Le Guin’s often medieval-sounding description is kind of like my tons of fake history, that has enough real embedded in it for one back on Book Country to tell me, “I can’t take any more of this. I didn’t know I was going to be plunged into a history class.”

Is this typical of her? I thought at first that I could learn from her, how to overdo on the detail (’cause it’s so much damn fun) but keep it from getting mind-numbing. Nope! I’m thrown back on my own devices. Which means, generally, lots of playful intrusion, to jolt you awake, in case you’ve zoned out. That’s my answer.

I’m stealing some neat words here. So that’s good. Byre, what’s a byre? Has something to do with cattle. Ah! A cow barn/cow shed. I can use that for Sly, for flavor. I’m all for flavor, but I don’t want to drown in it.

Now you all can explain to me how/why I’ve just made an idiot of myself. Le Guin is, after all, in the writer pantheon. She’s the one with the awards, and the legions of fans, not me. But this sort of heroic/epic quest/event-driven storytelling is simply not my style.

The tone feels Arthurian to me. Mystical. There are run-down castles and, instead of elves, various tribes of little people. We have a touch of magic in the mind-reading, and in legend-based premonitions. The framework is that this fairly primitive planet is brutally invaded. A hidden base has been established from which to launch a counter attack against distant forces. But that’s the least part of the story, coming in very near the end. The hero doesn’t reach the base until page one-hundred of a one-hundred-twelve page story. Most of the tale chronicles the lengthy trek across challenging terrain and, for me, it gets tedious, beautiful imagery notwithstanding. Maybe I’ll come to appreciate Le Guin more as I read on.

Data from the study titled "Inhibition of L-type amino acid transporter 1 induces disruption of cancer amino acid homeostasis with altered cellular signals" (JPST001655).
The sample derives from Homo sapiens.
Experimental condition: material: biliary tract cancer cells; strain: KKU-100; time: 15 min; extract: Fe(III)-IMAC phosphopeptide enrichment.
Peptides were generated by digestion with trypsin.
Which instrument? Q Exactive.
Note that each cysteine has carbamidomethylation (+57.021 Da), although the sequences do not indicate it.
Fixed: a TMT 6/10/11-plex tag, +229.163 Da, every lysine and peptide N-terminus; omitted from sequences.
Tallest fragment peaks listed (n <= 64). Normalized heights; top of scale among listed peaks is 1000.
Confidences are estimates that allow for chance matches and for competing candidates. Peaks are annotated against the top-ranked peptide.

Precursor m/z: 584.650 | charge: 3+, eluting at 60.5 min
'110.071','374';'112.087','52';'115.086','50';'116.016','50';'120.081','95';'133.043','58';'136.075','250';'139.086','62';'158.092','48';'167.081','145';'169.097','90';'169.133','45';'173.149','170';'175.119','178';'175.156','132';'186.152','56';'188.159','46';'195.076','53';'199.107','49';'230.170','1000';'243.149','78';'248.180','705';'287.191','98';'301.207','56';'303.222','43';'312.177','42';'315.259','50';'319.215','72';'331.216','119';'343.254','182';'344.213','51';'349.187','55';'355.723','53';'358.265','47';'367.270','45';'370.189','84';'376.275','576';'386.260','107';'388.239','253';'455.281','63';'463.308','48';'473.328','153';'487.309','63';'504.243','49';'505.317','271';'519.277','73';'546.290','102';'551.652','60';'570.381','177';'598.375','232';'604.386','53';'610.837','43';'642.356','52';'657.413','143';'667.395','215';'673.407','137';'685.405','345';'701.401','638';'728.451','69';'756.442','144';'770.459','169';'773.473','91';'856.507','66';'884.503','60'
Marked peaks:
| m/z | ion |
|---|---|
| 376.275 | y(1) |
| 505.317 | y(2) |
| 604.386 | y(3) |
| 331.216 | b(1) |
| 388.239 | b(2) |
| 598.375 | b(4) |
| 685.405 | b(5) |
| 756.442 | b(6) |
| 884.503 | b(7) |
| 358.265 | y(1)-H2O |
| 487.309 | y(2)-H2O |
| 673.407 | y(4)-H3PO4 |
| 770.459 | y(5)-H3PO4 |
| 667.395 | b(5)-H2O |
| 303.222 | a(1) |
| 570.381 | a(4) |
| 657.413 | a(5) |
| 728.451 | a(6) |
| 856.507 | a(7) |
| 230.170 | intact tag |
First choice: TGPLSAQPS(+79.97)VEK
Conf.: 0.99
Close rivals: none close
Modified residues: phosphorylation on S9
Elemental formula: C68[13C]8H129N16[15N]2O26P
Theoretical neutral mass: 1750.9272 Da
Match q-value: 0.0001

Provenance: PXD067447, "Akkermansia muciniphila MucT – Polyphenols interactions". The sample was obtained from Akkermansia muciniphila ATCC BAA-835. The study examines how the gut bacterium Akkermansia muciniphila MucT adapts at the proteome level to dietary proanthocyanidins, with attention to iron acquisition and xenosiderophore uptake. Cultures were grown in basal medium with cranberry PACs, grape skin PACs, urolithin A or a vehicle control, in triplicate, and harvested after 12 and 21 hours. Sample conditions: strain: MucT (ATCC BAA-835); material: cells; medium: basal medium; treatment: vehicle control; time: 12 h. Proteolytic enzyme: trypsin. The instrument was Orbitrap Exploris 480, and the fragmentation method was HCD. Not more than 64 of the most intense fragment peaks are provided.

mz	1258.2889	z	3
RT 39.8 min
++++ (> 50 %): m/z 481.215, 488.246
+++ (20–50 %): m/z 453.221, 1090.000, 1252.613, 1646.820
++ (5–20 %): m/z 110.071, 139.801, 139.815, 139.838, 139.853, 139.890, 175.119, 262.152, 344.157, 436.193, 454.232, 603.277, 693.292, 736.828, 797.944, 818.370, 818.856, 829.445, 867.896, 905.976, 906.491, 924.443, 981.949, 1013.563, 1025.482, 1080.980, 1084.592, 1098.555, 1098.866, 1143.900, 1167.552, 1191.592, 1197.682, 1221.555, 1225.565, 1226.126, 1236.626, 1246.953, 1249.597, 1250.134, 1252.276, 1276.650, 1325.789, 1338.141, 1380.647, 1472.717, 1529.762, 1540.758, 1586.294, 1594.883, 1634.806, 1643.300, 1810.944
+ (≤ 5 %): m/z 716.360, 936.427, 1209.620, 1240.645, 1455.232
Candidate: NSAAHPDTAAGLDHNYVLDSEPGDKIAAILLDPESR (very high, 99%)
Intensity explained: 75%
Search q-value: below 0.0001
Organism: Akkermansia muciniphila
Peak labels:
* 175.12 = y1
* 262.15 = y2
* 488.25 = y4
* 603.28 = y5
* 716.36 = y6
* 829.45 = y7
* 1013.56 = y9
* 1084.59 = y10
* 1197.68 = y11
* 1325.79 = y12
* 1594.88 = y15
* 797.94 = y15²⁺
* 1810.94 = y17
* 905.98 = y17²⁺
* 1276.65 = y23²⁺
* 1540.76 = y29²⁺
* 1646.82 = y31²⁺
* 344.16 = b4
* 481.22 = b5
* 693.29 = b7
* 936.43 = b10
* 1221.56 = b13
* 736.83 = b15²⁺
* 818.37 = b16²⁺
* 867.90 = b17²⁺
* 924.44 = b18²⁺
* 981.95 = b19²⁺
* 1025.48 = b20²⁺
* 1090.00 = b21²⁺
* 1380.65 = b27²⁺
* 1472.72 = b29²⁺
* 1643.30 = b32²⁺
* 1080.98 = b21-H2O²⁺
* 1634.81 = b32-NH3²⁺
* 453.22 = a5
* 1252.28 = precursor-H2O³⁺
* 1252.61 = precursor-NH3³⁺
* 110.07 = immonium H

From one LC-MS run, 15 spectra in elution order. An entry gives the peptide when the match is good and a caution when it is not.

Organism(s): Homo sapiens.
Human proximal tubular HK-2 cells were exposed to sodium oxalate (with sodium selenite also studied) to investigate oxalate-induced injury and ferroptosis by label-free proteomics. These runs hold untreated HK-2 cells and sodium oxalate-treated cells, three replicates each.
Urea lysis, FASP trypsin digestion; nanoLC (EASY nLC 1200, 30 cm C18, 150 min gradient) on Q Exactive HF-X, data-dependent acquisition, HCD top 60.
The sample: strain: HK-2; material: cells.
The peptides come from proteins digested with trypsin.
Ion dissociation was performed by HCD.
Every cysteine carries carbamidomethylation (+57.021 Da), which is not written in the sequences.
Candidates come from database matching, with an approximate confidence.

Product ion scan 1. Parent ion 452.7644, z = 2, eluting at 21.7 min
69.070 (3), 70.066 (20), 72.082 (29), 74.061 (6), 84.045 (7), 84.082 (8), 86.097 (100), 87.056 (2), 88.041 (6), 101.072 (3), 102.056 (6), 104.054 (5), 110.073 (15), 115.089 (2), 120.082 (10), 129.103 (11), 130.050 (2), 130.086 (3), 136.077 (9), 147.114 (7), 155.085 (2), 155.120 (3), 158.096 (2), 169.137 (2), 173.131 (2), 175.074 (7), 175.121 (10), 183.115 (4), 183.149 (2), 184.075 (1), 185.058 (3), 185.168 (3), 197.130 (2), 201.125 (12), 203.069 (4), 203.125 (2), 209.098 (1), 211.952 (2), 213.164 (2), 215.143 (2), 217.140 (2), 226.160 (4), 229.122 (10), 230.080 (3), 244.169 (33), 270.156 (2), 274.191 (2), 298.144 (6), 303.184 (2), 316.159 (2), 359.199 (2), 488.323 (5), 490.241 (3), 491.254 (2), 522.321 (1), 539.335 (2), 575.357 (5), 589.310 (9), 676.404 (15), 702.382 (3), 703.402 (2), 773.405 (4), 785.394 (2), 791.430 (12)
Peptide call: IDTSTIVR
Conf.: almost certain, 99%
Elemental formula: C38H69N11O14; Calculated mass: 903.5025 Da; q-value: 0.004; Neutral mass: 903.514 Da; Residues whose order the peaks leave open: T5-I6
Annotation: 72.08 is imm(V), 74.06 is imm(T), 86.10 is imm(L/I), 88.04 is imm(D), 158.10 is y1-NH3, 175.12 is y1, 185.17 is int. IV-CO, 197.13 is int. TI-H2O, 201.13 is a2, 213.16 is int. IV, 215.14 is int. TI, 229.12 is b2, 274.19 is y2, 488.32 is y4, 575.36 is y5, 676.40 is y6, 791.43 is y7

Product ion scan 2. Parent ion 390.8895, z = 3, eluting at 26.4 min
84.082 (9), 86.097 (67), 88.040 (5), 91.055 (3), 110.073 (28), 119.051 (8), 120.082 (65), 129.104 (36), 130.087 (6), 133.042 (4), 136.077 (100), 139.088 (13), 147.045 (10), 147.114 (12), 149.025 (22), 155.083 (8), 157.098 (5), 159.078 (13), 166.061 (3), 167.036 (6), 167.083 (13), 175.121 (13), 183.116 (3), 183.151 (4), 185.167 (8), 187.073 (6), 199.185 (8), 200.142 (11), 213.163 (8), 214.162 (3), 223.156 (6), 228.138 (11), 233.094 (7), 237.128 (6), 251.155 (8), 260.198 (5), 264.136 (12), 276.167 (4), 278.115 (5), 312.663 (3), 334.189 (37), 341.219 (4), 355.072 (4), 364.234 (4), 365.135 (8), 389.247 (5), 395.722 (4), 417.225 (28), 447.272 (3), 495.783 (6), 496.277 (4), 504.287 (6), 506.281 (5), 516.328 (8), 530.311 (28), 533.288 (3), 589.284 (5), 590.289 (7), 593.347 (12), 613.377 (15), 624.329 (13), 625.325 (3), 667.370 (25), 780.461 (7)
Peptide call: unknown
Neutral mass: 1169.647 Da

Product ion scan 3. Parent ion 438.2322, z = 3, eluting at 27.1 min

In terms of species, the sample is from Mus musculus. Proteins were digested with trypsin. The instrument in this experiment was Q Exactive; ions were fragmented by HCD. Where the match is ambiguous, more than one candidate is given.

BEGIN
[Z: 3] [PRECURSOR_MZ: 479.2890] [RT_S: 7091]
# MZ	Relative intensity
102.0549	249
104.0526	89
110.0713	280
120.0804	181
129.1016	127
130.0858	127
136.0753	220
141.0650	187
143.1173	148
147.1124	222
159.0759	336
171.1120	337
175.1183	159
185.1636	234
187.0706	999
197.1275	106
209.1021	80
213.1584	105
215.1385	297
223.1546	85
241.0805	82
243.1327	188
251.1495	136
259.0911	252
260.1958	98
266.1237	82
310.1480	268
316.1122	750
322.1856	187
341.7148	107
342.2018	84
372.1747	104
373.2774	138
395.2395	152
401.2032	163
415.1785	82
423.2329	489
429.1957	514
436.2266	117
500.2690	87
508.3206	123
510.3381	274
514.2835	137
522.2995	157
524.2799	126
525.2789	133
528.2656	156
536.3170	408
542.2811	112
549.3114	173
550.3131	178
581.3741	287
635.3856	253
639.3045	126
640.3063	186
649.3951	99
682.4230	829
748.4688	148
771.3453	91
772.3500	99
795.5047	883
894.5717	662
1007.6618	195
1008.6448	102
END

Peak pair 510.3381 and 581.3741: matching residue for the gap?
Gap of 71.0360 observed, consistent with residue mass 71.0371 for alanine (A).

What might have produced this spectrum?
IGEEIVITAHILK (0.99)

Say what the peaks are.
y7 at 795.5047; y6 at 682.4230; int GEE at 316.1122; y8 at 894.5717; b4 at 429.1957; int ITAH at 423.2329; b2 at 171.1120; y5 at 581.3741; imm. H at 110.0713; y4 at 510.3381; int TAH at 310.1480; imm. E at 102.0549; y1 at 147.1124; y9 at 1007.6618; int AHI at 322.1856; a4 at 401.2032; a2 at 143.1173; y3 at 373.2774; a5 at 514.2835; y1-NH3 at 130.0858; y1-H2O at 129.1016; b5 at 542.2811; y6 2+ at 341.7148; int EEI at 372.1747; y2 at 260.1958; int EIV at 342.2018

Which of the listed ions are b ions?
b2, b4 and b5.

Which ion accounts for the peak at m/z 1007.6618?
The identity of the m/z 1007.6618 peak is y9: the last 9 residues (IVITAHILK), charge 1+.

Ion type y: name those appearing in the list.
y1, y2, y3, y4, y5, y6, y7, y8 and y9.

Her powers of imagination are incredible. I am mesmerized, if not necessarily delighted, by her dense description. I write little physical detail myself and am very conscious of that lack. I’ve been trying to rejigger my way of thinking in that direction for a while now, so far with very modest success. I have to see if I can incorporate some of this approach into my own style.

______________________________________________

My husband has just read Rocannon’s World and says it’s one of the best pieces of science fiction he’s ever read. I had to explain to him who Ursula Le Guin is, he’s never heard of her. (He has not read sci-fi for decades. He’s into history, politics, science, nonfiction generally.) He is very impressed with her world building, and thinks the plot being almost incidental is no big deal.

I will read her next story with that outlook. Maybe when you read her you have to park your expectations.

God knows I can relate to that.

Advertisements
Standard

9 thoughts on “Problems, Problems.

  1. Kris says:

    I’m sorry to hear that your husband had a stroke but glad he is recovering. Sometimes life’s challenges bring us to Despair’s rocky cliffs. Those moments force us to step back, and that’s what I’ve inferred from this post. Sorry I’ve been a crappy Writers’ Coop member. I’m catching up – slowly but surely. These past few months have been a slog… Know that you are not alone; my house and yard is in disarray too – almost like the place was hit by mini-hurricanes. I find myself repeating this mantra: housework will still be there tomorrow. Maybe in time, we’ll learn to let go of guilt and accept things as they are; or, in LeGuin’s terms, find our iahklu’.

    Iahklu’ is loosely tied to the Beatles’ “With a Little Help from My Friends.” Reading your post reminded me that much of her early work is like that – flowery, epic description. Her later works tend to, but are not always, more concise in the description department. If you’re looking for a leaner work of LeGuin’s, check out _The Lathe of Heaven_. I have my students read it because it’s LeGuin Lite, and most of them seem to find something they love within its confines. Some of them even take it to a tin-foil hat place and consider the main characters as the embodiment of Freud’s theory of personality (id, ego, and superego) such that the story is but a dream unfolding as someone sleeps. Others read tension between tenets of Eastern Mysticism and Western Humanism… There’s a lot to consider for such a short book, and I think these aspects are why _The Lathe of Heaven_ won the Locus and was nominated for the Hugo and Nebula.